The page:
University years may vary depending on the degree course or program. Some courses take four years while others may take as long as six years. One major difference that exists between the two education systems is sex segregation. In Saudi Arabia, education is segregated by sex in that boys attend different schools from girls.

According to Dilek (22) education in Saudi Arabia is based on the Wahhabi interpretation of the Qur’an which emphasizes on strict observation of segregation of sexes. The kind of education provided to boys has been superior as compared to that offered to girls for a very long time although things have begun to change. The government has embarked on improving girls’ education.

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Girls were only provided with an education that suited their gender roles in society (Hamdan 46). However, in the US, girls and boys have equal opportunities for education attainment (Rury 7). Another major variation exists in the influence of religion on the education systems. Islam is the core of the Saudi Arabian education system.

According to Johnson (2), the education curriculum is based on the Sharia law where one major aim of education is to encourage learners to become religious citizens. Thus, education at the secondary level focuses mainly on Islamic as well as Arabic studies. In contrast, education in the US does not focus on religion although religious subjects are part of the curriculum.

The US is a multi-religious country and therefore does not emphasize on a particular religion. One variation that exists between the US and Saudi Arabian education is the attitude towards education. In the US, education is mandatory and almost universal at elementary and secondary levels. School districts provide funding and meet to discuss the curricula, teaching as well as other policies.

However, in Saudi Arabia, the government does not enforce mandatory school attendance (Hamdan 43). The government only encourages children to attend free elementary and secondary schools. The variation in attitudes has caused significant differences in literacy rates. The literacy rates for the US stands at 99% for both men and women, while that of Saudi Arabia is about 79.4% for females above age 15 and 89.1% for males above age 15 (World Bank 6).

The low literacy rates in Saudi Arabia has increased the concern of the government, and as such, has established mechanisms to reduce the literacy rates especially among girls and adults through literacy programs (Hamdan 43). The US has maintained improving its education programs to ensure that as many people as possible access education.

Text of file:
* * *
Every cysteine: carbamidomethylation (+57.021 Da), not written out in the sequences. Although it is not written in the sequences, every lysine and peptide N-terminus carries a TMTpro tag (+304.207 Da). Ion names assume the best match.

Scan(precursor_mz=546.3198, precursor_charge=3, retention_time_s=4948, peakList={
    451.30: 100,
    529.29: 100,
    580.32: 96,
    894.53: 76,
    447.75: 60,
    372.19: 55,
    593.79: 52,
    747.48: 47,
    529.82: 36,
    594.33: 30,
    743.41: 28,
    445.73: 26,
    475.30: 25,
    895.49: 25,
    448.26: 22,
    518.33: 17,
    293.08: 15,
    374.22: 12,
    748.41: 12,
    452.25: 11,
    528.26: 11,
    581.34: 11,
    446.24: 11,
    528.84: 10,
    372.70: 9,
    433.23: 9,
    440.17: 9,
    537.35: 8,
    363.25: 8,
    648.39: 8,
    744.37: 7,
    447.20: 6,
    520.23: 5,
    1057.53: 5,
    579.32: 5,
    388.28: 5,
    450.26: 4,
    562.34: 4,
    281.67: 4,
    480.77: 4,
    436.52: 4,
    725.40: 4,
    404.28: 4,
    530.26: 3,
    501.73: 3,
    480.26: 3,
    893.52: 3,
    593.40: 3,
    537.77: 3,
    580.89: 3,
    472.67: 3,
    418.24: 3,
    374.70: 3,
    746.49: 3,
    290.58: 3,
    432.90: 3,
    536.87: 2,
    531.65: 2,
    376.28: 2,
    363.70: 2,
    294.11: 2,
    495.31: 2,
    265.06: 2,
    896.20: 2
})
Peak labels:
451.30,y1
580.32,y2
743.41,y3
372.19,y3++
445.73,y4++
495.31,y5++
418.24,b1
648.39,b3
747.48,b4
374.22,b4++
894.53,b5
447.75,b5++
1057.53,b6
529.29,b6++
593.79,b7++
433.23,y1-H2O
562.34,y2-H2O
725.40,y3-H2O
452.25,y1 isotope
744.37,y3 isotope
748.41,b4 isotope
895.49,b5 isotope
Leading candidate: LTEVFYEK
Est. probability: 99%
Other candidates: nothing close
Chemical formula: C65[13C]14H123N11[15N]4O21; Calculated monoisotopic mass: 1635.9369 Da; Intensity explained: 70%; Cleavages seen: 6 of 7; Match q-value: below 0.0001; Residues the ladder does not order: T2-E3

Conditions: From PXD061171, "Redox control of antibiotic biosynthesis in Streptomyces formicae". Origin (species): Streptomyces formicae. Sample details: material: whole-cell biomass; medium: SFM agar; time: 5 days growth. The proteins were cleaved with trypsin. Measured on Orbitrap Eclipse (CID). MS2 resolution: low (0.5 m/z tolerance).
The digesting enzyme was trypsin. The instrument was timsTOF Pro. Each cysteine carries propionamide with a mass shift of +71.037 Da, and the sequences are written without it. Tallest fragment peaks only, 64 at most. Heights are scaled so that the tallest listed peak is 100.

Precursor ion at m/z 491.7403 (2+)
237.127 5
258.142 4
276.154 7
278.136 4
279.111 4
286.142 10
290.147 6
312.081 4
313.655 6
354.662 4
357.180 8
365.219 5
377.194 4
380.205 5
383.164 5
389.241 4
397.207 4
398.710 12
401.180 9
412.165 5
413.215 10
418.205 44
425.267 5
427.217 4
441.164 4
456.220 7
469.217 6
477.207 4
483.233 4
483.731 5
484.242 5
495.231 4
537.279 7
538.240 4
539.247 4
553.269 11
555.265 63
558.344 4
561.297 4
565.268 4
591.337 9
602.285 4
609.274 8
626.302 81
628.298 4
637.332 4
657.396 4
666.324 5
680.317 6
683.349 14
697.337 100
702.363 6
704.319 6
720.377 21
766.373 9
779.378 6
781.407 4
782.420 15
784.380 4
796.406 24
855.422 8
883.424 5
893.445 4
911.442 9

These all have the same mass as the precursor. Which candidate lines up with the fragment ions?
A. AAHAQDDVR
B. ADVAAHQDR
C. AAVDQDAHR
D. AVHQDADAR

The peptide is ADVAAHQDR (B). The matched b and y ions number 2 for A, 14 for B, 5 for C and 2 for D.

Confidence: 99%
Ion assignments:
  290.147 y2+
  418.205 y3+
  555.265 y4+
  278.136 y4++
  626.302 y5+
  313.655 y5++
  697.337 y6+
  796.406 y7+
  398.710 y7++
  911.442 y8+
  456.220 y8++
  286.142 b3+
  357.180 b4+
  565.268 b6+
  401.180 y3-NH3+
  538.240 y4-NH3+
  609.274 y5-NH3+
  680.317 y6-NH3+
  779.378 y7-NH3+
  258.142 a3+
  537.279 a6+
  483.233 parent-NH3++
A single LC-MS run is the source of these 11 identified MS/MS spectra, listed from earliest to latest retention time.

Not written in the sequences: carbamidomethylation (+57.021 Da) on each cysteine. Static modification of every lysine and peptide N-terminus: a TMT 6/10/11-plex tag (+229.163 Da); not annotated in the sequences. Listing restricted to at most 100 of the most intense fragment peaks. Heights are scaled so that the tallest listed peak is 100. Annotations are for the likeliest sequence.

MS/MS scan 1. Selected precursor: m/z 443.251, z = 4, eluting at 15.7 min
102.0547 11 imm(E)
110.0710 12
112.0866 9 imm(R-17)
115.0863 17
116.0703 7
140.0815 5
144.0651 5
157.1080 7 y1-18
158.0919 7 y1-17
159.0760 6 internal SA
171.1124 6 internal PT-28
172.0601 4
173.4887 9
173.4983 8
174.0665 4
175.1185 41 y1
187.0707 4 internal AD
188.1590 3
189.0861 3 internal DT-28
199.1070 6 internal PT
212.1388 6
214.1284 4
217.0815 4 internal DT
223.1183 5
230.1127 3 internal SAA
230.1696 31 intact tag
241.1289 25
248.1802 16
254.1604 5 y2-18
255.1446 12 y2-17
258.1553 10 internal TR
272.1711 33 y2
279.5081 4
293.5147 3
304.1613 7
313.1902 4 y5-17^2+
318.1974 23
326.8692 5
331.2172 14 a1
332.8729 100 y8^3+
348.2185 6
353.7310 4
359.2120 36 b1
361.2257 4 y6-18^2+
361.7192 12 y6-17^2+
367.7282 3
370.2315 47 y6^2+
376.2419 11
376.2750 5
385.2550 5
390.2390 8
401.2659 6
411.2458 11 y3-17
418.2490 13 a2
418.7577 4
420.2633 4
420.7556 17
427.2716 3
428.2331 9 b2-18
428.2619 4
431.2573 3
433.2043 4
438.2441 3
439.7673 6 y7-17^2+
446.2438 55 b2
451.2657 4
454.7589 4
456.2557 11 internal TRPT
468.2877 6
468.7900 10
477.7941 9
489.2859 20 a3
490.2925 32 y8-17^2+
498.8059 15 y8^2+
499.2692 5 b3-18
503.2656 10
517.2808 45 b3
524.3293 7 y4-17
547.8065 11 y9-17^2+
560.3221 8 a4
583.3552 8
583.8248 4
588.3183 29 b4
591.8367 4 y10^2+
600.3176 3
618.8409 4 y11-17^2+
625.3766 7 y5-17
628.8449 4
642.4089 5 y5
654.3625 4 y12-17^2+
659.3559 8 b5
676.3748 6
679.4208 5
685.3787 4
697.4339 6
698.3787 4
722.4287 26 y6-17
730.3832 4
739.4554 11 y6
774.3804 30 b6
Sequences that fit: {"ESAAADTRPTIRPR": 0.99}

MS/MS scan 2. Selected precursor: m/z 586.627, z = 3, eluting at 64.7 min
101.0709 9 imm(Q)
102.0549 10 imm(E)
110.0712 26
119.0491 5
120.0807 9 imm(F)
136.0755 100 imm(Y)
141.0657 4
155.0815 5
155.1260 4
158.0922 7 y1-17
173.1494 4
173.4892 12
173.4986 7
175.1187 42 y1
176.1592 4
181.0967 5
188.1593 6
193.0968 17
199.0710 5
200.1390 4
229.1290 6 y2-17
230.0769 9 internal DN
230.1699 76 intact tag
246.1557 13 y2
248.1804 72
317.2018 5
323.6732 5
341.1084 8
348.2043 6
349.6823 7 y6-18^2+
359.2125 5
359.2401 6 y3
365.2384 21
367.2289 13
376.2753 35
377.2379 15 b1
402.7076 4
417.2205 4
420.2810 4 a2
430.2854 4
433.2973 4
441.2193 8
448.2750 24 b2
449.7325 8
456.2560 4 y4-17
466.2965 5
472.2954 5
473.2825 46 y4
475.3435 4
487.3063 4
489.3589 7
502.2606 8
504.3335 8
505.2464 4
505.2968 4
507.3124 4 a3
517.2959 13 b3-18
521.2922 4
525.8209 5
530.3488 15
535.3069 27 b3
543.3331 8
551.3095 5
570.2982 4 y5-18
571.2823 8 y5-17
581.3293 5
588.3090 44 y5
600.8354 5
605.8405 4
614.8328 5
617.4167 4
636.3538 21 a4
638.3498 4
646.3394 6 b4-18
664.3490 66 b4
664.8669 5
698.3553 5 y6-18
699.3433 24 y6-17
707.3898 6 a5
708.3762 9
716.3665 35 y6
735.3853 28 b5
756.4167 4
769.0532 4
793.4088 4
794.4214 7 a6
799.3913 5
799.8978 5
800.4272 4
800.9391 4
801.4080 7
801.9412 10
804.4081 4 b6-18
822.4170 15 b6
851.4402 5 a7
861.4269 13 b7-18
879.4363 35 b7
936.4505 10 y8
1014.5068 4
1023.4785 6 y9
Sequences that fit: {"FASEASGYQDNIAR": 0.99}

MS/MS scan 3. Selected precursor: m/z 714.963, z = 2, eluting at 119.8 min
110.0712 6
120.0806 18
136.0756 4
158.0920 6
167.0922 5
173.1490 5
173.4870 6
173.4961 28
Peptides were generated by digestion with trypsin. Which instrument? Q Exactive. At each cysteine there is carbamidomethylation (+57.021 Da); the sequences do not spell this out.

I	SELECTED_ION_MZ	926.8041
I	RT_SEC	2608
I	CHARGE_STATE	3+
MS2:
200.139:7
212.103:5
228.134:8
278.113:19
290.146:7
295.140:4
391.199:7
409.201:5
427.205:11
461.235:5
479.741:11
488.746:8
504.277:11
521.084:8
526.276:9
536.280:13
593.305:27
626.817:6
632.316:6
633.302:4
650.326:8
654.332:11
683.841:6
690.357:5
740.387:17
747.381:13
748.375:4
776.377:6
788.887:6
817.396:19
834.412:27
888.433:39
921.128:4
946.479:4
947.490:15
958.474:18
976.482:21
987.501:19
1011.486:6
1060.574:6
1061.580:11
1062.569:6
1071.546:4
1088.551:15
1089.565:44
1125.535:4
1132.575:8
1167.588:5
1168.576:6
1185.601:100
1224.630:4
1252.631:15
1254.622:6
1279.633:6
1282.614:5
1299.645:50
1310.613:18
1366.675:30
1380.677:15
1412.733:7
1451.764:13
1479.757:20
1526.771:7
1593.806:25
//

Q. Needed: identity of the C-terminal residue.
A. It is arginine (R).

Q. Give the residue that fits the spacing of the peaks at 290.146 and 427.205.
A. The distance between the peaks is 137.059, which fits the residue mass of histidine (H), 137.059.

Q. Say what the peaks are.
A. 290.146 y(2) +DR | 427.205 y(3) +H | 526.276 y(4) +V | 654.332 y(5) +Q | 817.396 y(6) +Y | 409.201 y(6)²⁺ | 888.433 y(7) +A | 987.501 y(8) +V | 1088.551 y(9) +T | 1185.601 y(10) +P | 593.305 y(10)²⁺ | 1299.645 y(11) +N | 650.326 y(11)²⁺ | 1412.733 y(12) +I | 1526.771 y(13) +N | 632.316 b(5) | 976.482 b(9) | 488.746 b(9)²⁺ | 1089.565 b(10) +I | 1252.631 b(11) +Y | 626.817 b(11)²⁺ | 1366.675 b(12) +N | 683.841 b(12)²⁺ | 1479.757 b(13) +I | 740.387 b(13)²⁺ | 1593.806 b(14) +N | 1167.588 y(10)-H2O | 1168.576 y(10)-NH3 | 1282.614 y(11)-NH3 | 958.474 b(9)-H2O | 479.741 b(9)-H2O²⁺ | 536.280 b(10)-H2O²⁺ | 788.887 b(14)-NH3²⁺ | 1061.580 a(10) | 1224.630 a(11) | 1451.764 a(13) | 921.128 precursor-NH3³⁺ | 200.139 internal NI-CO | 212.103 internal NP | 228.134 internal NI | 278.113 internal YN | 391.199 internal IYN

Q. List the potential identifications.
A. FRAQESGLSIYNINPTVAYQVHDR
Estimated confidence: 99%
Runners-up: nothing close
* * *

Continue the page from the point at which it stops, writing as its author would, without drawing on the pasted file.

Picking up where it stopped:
The education systems in the US and Saudi Arabia have similarities and significant differences which make the education systems unique. Both have education systems which have been influenced by the different cultures in the two countries.

The education system is heavily influenced by the Islamic religion while that of the US is influenced by the diversity in its cultures, high level of democracy and modernization in the society. As a result, education in the US is mandatory at the elementary and secondary level while that of Saudi Arabia is out of choice. This has created a significant disparity between their literacy rates.

Works Cited

Broder, David. College affordability about future. Burlington: Free Press, 2008. Print.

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Dilek Cindoğlu. Virginity tests and artificial virginity in modern Turkish medicine. In Ýlkkaracan, P. (Ed.) Women and sexuality in Muslim societies. Istanbul: Women for Women’s Human Rights, 2000. Print.

Hamdan, Amani. “Women and education in Saudi Arabia: Challenges and achievements”. International Education Journal 6.1 (2005): 42-64. Print.

Johnson, Richard. Single sex education for expatriates in Saudi Arabian financed schools. In Motion, 19 October, 2010. Web. 30 October, 2011.

Kingdom of Saudi Arabia, Ministry of Economics and Planning. Achievement of the Development Plans Facts and Figures Twenty-Fifth Issue 1390-1429H 1970-2008G. 2008. Web. 30 October, 2011.

Rury, John. Education and Social Change: Themes in the History of American Schooling. Hillsdale, New Jersey: Lawrence Erlbaum Associates, 2002. Print.

U.S. Department of Education. Structure of U.S. Education. U.S. Network for Education Information. U.S. Department of Education, 2005. Web. 30 October, 2011.

World Bank. World Development Indicators/Edstats database. Washington DC: World Bank, 2008. Print.